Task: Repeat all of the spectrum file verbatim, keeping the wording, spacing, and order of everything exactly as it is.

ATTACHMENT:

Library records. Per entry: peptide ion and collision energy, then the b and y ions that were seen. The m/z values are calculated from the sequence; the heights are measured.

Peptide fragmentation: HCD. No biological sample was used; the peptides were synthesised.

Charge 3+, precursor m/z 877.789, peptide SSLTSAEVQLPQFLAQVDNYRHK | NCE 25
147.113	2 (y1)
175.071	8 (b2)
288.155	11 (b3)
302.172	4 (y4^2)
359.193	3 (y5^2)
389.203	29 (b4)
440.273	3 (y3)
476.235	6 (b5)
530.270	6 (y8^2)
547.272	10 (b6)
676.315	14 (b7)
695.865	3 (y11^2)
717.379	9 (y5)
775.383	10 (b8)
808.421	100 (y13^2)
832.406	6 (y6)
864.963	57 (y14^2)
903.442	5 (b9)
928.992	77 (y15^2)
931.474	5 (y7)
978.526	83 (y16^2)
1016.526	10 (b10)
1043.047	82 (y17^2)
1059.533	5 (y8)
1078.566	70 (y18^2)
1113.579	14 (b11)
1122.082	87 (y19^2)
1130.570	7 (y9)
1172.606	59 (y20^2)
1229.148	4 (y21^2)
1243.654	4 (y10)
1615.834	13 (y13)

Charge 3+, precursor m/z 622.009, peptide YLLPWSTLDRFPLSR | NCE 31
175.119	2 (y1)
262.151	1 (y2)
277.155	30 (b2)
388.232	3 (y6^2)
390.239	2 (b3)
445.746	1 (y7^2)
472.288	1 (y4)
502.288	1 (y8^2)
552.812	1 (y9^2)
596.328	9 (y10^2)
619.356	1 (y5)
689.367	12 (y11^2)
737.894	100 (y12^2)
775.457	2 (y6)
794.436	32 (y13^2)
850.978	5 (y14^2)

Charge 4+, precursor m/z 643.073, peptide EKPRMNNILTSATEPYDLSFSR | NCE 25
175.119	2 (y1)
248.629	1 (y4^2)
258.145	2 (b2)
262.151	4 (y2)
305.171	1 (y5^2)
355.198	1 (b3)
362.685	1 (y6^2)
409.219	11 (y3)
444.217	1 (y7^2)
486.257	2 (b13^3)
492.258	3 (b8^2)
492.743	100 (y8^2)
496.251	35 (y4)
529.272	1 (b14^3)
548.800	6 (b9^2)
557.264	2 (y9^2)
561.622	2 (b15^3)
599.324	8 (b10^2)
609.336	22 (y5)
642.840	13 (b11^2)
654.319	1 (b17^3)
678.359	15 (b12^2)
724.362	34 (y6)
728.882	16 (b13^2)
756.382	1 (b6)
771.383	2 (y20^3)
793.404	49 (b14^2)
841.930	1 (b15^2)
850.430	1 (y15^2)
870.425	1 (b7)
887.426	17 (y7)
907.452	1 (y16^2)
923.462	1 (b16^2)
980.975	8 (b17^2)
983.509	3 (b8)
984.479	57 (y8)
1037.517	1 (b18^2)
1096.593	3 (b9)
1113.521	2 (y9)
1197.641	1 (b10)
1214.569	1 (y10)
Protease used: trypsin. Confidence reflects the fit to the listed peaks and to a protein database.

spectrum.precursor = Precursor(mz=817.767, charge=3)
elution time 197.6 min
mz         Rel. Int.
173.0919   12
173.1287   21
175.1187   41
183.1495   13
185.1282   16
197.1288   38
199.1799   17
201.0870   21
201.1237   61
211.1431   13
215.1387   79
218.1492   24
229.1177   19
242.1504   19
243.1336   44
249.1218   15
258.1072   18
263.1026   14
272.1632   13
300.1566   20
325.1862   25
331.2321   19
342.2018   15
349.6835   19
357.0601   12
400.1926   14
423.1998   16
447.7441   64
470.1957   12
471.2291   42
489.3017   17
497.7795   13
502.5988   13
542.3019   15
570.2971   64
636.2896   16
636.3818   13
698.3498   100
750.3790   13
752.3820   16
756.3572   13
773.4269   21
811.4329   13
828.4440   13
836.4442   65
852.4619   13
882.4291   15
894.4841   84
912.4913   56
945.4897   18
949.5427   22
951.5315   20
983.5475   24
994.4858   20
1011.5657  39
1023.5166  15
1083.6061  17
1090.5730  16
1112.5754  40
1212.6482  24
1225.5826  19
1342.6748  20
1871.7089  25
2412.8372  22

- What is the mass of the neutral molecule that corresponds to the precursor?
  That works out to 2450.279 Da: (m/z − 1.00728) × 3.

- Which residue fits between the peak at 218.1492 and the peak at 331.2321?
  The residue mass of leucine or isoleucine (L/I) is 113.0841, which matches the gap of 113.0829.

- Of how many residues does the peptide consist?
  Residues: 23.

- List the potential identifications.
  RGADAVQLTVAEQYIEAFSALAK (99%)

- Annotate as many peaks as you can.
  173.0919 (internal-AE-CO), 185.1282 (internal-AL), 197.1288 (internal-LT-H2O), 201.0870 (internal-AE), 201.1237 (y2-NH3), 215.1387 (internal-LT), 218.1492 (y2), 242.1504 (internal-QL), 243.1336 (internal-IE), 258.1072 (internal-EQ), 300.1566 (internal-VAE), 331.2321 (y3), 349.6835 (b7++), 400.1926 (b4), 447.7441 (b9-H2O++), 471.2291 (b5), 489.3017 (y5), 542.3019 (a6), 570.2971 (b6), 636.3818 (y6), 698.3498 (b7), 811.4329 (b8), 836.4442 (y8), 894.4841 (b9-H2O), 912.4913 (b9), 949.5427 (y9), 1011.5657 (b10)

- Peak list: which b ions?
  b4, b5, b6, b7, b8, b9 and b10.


Library records. Per entry: peptide ion and collision energy, then the b and y ions that were seen. The m/z values are calculated from the sequence; the heights are measured.

Peptide fragmentation: HCD. No biological sample was used; the peptides were synthesised.

Charge 3+, precursor m/z 877.789, peptide SSLTSAEVQLPQFLAQVDNYRHK | NCE 25
147.113	2 (y1)
175.071	8 (b2)
288.155	11 (b3)
302.172	4 (y4^2)
359.193	3 (y5^2)
389.203	29 (b4)
440.273	3 (y3)
476.235	6 (b5)
530.270	6 (y8^2)
547.272	10 (b6)
676.315	14 (b7)
695.865	3 (y11^2)
717.379	9 (y5)
775.383	10 (b8)
808.421	100 (y13^2)
832.406	6 (y6)
864.963	57 (y14^2)
903.442	5 (b9)
928.992	77 (y15^2)
931.474	5 (y7)
978.526	83 (y16^2)
1016.526	10 (b10)
1043.047	82 (y17^2)
1059.533	5 (y8)
1078.566	70 (y18^2)
1113.579	14 (b11)
1122.082	87 (y19^2)
1130.570	7 (y9)
1172.606	59 (y20^2)
1229.148	4 (y21^2)
1243.654	4 (y10)
1615.834	13 (y13)

Charge 3+, precursor m/z 622.009, peptide YLLPWSTLDRFPLSR | NCE 31
175.119	2 (y1)
262.151	1 (y2)
277.155	30 (b2)
388.232	3 (y6^2)
390.239	2 (b3)
445.746	1 (y7^2)
472.288	1 (y4)
502.288	1 (y8^2)
552.812	1 (y9^2)
596.328	9 (y10^2)
619.356	1 (y5)
689.367	12 (y11^2)
737.894	100 (y12^2)
775.457	2 (y6)
794.436	32 (y13^2)
850.978	5 (y14^2)

Charge 4+, precursor m/z 643.073, peptide EKPRMNNILTSATEPYDLSFSR | NCE 25
175.119	2 (y1)
248.629	1 (y4^2)
258.145	2 (b2)
262.151	4 (y2)
305.171	1 (y5^2)
355.198	1 (b3)
362.685	1 (y6^2)
409.219	11 (y3)
444.217	1 (y7^2)
486.257	2 (b13^3)
492.258	3 (b8^2)
492.743	100 (y8^2)
496.251	35 (y4)
529.272	1 (b14^3)
548.800	6 (b9^2)
557.264	2 (y9^2)
561.622	2 (b15^3)
599.324	8 (b10^2)
609.336	22 (y5)
642.840	13 (b11^2)
654.319	1 (b17^3)
678.359	15 (b12^2)
724.362	34 (y6)
728.882	16 (b13^2)
756.382	1 (b6)
771.383	2 (y20^3)
793.404	49 (b14^2)
841.930	1 (b15^2)
850.430	1 (y15^2)
870.425	1 (b7)
887.426	17 (y7)
907.452	1 (y16^2)
923.462	1 (b16^2)
980.975	8 (b17^2)
983.509	3 (b8)
984.479	57 (y8)
1037.517	1 (b18^2)
1096.593	3 (b9)
1113.521	2 (y9)
1197.641	1 (b10)
1214.569	1 (y10)
Protease used: trypsin. Confidence reflects the fit to the listed peaks and to a protein database.

spectrum.precursor = Precursor(mz=817.767, charge=3)
elution time 197.6 min
mz         Rel. Int.
173.0919   12
173.1287   21
175.1187   41
183.1495   13
185.1282   16
197.1288   38
199.1799   17
201.0870   21
201.1237   61
211.1431   13
215.1387   79
218.1492   24
229.1177   19
242.1504   19
243.1336   44
249.1218   15
258.1072   18
263.1026   14
272.1632   13
300.1566   20
325.1862   25
331.2321   19
342.2018   15
349.6835   19
357.0601   12
400.1926   14
423.1998   16
447.7441   64
470.1957   12
471.2291   42
489.3017   17
497.7795   13
502.5988   13
542.3019   15
570.2971   64
636.2896   16
636.3818   13
698.3498   100
750.3790   13
752.3820   16
756.3572   13
773.4269   21
811.4329   13
828.4440   13
836.4442   65
852.4619   13
882.4291   15
894.4841   84
912.4913   56
945.4897   18
949.5427   22
951.5315   20
983.5475   24
994.4858   20
1011.5657  39
1023.5166  15
1083.6061  17
1090.5730  16
1112.5754  40
1212.6482  24
1225.5826  19
1342.6748  20
1871.7089  25
2412.8372  22

- What is the mass of the neutral molecule that corresponds to the precursor?
  That works out to 2450.279 Da: (m/z − 1.00728) × 3.

- Which residue fits between the peak at 218.1492 and the peak at 331.2321?
  The residue mass of leucine or isoleucine (L/I) is 113.0841, which matches the gap of 113.0829.

- Of how many residues does the peptide consist?
  Residues: 23.

- List the potential identifications.
  RGADAVQLTVAEQYIEAFSALAK (99%)

- Annotate as many peaks as you can.
  173.0919 (internal-AE-CO), 185.1282 (internal-AL), 197.1288 (internal-LT-H2O), 201.0870 (internal-AE), 201.1237 (y2-NH3), 215.1387 (internal-LT), 218.1492 (y2), 242.1504 (internal-QL), 243.1336 (internal-IE), 258.1072 (internal-EQ), 300.1566 (internal-VAE), 331.2321 (y3), 349.6835 (b7++), 400.1926 (b4), 447.7441 (b9-H2O++), 471.2291 (b5), 489.3017 (y5), 542.3019 (a6), 570.2971 (b6), 636.3818 (y6), 698.3498 (b7), 811.4329 (b8), 836.4442 (y8), 894.4841 (b9-H2O), 912.4913 (b9), 949.5427 (y9), 1011.5657 (b10)

- Peak list: which b ions?
  b4, b5, b6, b7, b8, b9 and b10.